Since “Here Lies Love” opened to almost universal rave reviews at the Public, there has been speculation that the David Byrne-Fatboy Slim musical about the rise and fall of the Marcos regime in the Philippines would transfer to a larger venue. Which theater — or space — it would book was the question since the show, like “Natasha, Pierre & the Great Comet of 1812,” is an immersive experience. (“Natasha” begins a 14-week limited engagement on Tuesday, September 24, having moved its opulent, custom-built “pop-up” supper club Kazino to a new location on 45th Street, just off of Times Square.)
Most of the speculation about “Here Lies Love” centered on Circle-in-the-Square Theatre — a Broadway house with the most flexible seating and where the musical “Soul Doctor” appears to be flailing. That will not be the case. The decision has now been made, and the show will be moved to the basement of the two-star Hotel Pennsylvania in midtown. Director Alex Timbers, set designer David Korins, and New York architect Mitchell Kurtz are currently in the process of reconfiguring the space to accommodate what made the interactive experience at the Public so appealing.
Oskar Eustis, artistic director of the Public Theater, told the New York Times last July, “It is certainly true that we are looking at conventional theater spaces as well as unconventional spaces. But wherever we go, we will maintain the actor-audience relationship and interaction, and the space will have to keep the feel and energy of a nightclub.”
“Here Lies Love” is set in a disco, and the majority of theater-goers during the run at the Public’s LuEsther Hall were asked to stand in an open space while the actors sang and acted on platforms and moving catwalks. There was also a narrow balcony above the “disco” where other patrons could choose to sit, but the sight lines were not ideal. (It’s not clear at this point whether there will be seating at the Pennsylvania, but it is unlikely.) At the LuEsther, personnel were on hand to guide groups so they wouldn’t be trampled by either some of the moving set pieces or by their fellow standees. At times, the audience was encouraged to dance or to stand-in for the populist mobs which Ferdinand and Imelda Marcos, played by Jose Llana and Ruthie Ann Miles, would attract with their flamboyant demagoguery. The 2010 concept album, on which the show is based, was inspired by Imelda Marcos’s love of disco, which rivaled her love of shoes. She was a constant habitué of Studio 54 and a lover of the most purple prose and songs. The title itself — “Here Lies Love” — is a taken from what she suggested should be her epitaph.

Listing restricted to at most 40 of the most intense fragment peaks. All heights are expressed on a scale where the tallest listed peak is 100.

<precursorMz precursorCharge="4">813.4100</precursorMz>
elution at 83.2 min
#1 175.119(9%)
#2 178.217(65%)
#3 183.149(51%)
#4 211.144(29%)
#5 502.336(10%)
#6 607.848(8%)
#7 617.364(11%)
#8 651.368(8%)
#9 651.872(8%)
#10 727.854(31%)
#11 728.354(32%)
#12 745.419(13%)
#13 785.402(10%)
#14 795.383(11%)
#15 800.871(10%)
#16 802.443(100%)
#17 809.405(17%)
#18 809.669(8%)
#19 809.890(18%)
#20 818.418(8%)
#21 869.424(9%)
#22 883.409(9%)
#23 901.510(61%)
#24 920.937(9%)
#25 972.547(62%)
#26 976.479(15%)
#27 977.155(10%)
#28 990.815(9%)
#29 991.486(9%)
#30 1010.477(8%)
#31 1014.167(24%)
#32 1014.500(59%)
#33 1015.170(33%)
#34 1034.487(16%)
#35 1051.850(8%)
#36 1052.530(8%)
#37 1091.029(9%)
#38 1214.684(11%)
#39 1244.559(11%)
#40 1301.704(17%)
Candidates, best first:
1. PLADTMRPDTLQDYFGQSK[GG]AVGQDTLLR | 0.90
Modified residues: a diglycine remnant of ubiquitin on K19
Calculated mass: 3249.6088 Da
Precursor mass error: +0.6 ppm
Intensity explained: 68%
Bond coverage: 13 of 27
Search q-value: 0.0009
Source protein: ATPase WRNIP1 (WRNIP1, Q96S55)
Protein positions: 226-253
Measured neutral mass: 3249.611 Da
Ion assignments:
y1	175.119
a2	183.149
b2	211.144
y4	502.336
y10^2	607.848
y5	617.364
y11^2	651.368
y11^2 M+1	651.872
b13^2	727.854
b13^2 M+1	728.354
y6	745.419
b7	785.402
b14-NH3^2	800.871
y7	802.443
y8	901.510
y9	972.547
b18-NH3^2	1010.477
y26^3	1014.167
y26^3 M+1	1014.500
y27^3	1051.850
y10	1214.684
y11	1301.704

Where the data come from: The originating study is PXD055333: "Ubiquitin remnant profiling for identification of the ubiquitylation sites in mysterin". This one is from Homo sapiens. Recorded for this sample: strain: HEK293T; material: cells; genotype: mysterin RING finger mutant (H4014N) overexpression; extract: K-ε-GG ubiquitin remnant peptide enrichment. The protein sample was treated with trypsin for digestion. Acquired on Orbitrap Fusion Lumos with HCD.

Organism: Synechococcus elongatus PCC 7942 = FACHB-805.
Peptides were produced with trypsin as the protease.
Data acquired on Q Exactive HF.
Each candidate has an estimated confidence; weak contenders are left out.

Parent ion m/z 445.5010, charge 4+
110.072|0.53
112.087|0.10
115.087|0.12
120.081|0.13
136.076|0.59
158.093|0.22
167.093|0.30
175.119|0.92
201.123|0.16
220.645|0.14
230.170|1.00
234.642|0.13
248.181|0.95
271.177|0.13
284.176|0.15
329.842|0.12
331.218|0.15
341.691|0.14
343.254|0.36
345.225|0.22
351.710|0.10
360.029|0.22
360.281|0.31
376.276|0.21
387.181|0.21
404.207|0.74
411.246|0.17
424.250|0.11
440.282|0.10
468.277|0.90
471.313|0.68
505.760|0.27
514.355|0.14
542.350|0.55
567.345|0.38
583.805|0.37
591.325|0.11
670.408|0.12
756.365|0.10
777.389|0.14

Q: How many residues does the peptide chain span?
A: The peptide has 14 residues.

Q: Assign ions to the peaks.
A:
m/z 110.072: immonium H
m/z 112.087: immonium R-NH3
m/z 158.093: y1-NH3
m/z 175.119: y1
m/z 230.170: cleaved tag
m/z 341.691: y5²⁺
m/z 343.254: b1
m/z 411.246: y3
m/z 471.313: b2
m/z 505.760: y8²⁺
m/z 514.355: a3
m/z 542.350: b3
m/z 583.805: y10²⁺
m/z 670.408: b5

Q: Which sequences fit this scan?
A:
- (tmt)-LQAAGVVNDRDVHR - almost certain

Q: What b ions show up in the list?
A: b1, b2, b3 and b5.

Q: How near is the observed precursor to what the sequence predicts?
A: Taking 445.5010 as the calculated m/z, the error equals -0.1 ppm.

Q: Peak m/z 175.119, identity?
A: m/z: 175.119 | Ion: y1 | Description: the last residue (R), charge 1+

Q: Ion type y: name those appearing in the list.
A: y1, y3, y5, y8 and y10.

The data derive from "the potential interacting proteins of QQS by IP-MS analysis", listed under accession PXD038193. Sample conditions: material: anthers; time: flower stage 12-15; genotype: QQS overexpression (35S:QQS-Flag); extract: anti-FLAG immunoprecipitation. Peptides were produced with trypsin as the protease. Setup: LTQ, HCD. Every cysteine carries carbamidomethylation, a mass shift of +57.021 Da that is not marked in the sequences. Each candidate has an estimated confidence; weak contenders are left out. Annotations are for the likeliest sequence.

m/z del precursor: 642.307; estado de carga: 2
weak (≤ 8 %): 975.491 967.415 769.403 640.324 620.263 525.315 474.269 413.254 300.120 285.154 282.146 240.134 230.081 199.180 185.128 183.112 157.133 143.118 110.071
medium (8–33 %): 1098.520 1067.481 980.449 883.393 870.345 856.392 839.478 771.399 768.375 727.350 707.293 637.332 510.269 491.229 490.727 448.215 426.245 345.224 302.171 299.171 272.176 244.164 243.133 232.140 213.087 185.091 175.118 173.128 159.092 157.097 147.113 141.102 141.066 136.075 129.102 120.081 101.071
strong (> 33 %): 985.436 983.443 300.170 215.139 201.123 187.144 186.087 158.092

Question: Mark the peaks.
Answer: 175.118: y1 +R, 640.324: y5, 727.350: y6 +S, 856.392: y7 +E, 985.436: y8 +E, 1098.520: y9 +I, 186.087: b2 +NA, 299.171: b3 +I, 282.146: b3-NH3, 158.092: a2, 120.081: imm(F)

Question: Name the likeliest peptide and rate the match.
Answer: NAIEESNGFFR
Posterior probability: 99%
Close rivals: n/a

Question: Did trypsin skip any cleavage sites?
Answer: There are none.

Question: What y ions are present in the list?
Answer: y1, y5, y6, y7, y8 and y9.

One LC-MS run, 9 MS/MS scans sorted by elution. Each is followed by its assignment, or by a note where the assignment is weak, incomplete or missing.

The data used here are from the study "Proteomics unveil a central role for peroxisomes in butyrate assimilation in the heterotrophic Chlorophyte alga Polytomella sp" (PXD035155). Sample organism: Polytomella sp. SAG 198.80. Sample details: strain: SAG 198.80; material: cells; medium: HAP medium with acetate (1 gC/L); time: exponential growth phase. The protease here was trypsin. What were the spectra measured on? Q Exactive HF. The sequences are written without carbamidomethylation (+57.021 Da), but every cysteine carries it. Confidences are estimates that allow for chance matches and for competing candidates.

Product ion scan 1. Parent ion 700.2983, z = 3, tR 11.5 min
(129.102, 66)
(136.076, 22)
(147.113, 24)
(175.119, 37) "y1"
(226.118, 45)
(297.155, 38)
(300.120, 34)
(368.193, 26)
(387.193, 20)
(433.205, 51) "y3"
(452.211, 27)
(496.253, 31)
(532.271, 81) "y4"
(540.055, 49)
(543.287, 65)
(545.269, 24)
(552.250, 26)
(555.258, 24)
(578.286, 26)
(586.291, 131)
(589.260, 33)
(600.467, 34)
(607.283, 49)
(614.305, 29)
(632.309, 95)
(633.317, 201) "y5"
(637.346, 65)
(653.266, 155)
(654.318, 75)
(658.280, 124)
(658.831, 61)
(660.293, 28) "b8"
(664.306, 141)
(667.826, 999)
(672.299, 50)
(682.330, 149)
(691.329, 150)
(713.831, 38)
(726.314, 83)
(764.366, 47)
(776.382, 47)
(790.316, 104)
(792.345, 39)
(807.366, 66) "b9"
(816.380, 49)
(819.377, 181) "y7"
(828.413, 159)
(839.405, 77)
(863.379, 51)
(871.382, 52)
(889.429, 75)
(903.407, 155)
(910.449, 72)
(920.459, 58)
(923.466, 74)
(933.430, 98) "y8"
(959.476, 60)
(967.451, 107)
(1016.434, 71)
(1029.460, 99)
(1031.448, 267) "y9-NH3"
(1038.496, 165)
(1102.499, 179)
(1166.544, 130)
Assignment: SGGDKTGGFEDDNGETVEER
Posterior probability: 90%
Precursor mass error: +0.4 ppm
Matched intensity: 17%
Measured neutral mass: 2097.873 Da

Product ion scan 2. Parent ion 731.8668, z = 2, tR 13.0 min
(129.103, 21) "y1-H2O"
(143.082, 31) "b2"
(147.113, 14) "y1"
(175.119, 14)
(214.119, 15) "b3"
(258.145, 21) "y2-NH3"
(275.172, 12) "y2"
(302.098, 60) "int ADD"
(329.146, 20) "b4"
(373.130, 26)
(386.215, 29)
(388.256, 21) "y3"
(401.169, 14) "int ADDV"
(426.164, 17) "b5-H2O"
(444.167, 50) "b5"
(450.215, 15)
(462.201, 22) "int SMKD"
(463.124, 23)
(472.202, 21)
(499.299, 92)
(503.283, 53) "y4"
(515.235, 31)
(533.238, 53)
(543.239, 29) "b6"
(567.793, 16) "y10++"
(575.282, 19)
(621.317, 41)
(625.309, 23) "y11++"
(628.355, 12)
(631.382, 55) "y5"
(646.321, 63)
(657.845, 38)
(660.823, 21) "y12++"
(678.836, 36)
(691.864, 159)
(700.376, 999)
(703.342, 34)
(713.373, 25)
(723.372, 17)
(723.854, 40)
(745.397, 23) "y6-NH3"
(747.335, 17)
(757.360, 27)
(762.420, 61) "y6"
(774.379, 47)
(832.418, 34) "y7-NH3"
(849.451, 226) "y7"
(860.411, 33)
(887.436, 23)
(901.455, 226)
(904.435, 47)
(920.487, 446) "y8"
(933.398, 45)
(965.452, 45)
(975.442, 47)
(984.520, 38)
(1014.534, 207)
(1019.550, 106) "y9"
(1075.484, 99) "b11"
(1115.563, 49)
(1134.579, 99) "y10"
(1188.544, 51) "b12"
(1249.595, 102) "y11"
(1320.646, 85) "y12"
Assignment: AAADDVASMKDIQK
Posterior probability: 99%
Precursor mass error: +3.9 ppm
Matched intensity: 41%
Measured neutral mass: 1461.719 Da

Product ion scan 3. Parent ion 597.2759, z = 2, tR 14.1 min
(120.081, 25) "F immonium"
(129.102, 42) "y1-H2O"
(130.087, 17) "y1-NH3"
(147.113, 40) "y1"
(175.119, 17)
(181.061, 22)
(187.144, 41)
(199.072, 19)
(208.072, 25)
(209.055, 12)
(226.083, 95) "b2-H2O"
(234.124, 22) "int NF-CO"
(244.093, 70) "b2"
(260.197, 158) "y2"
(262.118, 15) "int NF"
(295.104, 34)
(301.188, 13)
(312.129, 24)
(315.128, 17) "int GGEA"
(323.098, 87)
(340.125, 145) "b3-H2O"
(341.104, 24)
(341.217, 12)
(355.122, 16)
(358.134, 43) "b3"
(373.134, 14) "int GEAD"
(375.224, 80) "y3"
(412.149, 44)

The musical cleverly incorporates both the party atmosphere and the tragic collision between the Marcoses and the family of their chief political opponent, Benigno Aquino, whose assassination upon his return to the Philippines was widely seen to be the work of Ferdinand Marcos’s henchmen. In the wake of the protests, “People Power” toppled the Marcos regime and led to the election of Corazon Aquino, the widow of Aquino. The 1986 transfer of power celebrated in the musical will be especially poignant and nostalgic given the souring of the Arab Spring.
The choice of venue means that the show will not be eligible to compete for Tony Awards. That sigh of relief you hear is coming from the producers of other musicals that will be part of the season as “Here Lies Love” would have stood to garner quite a few nominations in the race. However, in exchange, there will be another revenue stream. While Broadway theaters also sell comestibles and booze, the atmosphere created within an immersive experience lends itself to party with a drink in tow, whether it’s another shot of vodka for “Natasha” or Red Horse Beer for “Here Lies Love.” That Filipino brew is known for its extra kick.
Photo by Joan Marcus